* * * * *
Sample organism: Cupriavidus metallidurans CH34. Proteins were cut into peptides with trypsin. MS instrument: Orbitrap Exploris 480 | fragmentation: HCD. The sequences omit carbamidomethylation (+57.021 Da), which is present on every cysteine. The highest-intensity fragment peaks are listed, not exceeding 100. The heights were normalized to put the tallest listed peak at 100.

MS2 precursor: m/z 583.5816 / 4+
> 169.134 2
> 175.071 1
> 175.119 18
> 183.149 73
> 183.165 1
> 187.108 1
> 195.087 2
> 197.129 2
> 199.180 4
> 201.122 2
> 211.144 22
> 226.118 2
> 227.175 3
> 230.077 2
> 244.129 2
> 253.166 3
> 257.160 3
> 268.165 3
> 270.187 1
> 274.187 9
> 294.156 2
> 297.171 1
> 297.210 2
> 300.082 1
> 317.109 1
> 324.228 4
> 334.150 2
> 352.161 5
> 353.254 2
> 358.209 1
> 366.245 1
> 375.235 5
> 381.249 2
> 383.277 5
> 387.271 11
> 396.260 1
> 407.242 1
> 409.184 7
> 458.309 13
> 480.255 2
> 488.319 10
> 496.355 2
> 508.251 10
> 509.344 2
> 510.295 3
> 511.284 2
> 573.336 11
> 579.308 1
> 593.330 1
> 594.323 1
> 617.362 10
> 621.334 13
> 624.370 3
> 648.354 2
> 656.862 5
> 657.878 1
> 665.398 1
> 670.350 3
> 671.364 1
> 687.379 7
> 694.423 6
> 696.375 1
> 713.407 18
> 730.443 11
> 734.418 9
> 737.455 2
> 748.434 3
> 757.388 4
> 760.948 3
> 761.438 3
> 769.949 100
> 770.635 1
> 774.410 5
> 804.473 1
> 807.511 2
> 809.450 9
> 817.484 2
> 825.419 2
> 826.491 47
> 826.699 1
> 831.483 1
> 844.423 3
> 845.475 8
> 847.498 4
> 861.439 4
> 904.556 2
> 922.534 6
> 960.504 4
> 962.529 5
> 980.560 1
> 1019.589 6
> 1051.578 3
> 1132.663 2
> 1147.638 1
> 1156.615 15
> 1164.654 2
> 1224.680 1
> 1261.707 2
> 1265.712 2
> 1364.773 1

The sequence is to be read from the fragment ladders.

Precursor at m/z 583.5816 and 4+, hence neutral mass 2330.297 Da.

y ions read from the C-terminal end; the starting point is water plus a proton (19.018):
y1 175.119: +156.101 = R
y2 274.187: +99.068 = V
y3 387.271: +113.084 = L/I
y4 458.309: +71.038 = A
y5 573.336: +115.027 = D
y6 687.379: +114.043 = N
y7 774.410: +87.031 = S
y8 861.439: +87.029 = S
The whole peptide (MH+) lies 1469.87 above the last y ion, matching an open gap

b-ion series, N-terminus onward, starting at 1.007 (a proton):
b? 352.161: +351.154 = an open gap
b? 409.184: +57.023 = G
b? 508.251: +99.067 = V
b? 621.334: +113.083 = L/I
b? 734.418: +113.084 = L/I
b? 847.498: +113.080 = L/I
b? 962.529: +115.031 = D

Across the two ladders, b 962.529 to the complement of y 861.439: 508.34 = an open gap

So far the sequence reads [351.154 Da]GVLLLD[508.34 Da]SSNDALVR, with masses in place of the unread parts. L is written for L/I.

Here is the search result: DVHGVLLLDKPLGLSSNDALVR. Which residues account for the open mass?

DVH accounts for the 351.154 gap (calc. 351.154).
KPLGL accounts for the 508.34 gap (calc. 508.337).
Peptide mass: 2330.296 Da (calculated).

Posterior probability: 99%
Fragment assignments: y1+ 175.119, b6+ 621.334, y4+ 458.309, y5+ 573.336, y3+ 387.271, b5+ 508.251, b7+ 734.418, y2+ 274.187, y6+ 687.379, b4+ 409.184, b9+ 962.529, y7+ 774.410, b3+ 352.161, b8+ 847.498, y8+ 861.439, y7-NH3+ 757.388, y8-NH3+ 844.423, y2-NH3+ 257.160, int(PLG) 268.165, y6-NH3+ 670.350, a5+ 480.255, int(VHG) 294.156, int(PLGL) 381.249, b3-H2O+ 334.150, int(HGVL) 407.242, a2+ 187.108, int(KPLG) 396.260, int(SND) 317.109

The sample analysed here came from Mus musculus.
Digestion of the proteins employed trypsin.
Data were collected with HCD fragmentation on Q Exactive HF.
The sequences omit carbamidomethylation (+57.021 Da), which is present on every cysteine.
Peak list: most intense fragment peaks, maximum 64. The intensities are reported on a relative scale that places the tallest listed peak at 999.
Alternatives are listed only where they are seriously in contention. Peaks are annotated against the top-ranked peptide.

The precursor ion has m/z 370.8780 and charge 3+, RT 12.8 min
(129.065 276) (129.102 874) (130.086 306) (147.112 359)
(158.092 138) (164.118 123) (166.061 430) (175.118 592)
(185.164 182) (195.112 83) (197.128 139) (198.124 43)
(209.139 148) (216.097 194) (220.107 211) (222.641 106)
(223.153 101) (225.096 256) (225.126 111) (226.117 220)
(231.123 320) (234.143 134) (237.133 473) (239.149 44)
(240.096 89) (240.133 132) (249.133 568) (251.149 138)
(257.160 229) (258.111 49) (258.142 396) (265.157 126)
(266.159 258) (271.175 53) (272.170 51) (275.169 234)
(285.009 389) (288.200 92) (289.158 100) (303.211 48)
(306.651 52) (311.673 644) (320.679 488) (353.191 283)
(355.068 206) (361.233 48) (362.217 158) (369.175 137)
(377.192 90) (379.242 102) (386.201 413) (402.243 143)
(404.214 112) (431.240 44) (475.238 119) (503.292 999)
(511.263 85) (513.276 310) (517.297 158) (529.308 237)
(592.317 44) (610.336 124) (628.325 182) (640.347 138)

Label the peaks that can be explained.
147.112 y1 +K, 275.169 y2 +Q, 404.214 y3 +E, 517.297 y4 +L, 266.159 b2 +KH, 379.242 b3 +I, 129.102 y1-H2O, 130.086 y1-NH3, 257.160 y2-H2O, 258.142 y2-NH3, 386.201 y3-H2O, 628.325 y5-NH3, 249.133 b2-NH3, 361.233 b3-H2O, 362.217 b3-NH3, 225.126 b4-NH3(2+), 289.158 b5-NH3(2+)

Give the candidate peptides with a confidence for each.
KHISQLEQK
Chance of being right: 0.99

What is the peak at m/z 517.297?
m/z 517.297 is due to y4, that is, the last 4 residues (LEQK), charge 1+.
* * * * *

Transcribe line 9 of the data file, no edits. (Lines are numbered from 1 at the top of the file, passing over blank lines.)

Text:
> 195.087 2